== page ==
The City Paper published an article last week entitled Urban Studies. The article highlights the risk that parents take in choosing to go the a Philadelphia public school in the current climate. Specifically, budget cuts and declining enrollment are forcing the district to close schools and change catchment boundaries. The result–parents that gamble by buying a house in a desirable catchment or choose to invest in their catchment school and forgo the lottery or private school application process could end up out of luck–their intended destination becomes overburdened with students from other schools being diverted in or worse, the school is simply taken away.
Don’t think that the problem of having a school yanked out from under you is limited to public schools either. Private schools are not immune. Faced with declining enrollments, last week the Archdocese of Philadelphia announced that it was closing 44 elementary schools in the region (Inquirer story).
If you hadn’t noticed before last week’s news cycle that the education landscape in this city is in the midst of a sea change, how do you like the wake up call?
There has long been a rift between the city, school district, and charter schools. It looks like some financial incentives from the Bill and Melinda Gates Foundation are encouraging these folks to start to work together now. The Inquirer reports
The [School Reform] commission will vote Wednesday on a resolution outlining the broad goals of the compact to demonstrate the city’s commitment to “grow or replicate high-performing charter and district schools, and to improve or close low-performing charter and district schools that are not serving students well.”
I don’t typically reprint press releases, but it makes sense to reprint this one from the School District of Philadelphia.
PHILADELPHIA – Each summer, neighborhood public schools are open to register students new to the School District of Philadelphia for the upcoming school year. Students who need to register include: those whose families are new to Philadelphia; children transferring from private, parochial and charter schools; kindergarten students who were not pre-registered this past spring; and School District of Philadelphia students who moved to a new neighborhood over the summer.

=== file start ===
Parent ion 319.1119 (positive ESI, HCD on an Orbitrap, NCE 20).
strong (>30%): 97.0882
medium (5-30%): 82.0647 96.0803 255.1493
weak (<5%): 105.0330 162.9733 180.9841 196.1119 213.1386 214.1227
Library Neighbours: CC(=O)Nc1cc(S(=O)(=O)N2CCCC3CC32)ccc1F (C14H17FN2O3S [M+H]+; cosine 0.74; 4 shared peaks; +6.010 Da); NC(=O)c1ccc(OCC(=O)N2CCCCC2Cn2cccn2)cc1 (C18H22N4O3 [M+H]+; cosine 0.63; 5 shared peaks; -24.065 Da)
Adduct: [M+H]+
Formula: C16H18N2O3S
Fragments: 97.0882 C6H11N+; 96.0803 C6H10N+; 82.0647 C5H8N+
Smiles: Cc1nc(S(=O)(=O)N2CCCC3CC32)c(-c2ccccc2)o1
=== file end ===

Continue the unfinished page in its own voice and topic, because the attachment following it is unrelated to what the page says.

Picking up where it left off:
Beginning yesterday, August 8th, and continuing through September 2nd, all District schools will be open for matriculation. Elementary and middle schools are open from 8:30 A.M. to 3:00 P.M. and neighborhood high schools are open for registration from 8:30 A.M. to 1:00 P.M. On September 6 and 7 high schools will also have registration hours after school from 3:00 P.M. to 7:00 P.M. High school students must accompany their parents to registration so that the students may select courses. In addition, the District is running a special registration program for new immigrant students. The program is available at two locations until August 31
The locations are: the School District Education Center at 440 N. Broad Street and the District’s Welcome and Enrollment Center located at 2603 North 5th Street. The services are available on Monday from 8:30 a.m. to 6:00 p.m. and Tuesday through Friday from 8:30 a.m. to 4:30 p.m. Translation and interpretation services are available on-site.
Parents are asked to bring the following types of documents to registration:
• Proof of child’s age (examples: birth or baptismal certificate or other religious document, passport or immigration documents).
• Proof of identification for parent or guardian (examples: driver’s license, non-driver’s identification, employer identification, and passport.)
• Proof of current address (examples: voter’s registration card, recent utility bill, and residency affidavit. The document must contain the parent’s name and address).
For children entering the School District of Philadelphia for the first time, parents also should bring:
• Proof that childhood immunizations are current (examples: a health passport or immunization summary sheet issued by a licensed health care provider or facility).
• Your child’s most recent report card, and/or any other document that will help in placing your child in the appropriate grade.
• Copies of the child’s Individualized Education Plan (if applicable).
For further information the public is invited to visit the District’s Back to School 2011-2012 website
My online chat a couple of weeks ago (transcript here) was dominated by people asking questions about schools and test scores. I’ve said over and over again that parents should avoid putting too much weight on a schools standardized test scores. Go back and read those posts for details, but to summarize, I believe that schools shouldn’t teach to the test and that test scores have been demonstrated to be a better measure of income level than school quality.
The stakes are high in the test score game, which is a big motive for cheating. I am pretty sure that some cheating is going on, I’m just not sure how widespread it is. I’ll let politicians and school administrators sort that out. My recommendation now, as it always has been, is to file away test score information in your mind, but when you evaluate schools, do your own research. Make sure that you don’t limit yourself to looking at just the hot and trendy schools. It is amazing how much you are able to tell by visiting a school, talking to parents, talking to teachers and school officials. At the very least, when evaluating test scores, PLEASE–compare schools with similar demographic makeups to one another. There are even tools to help you do that kind of evaluation.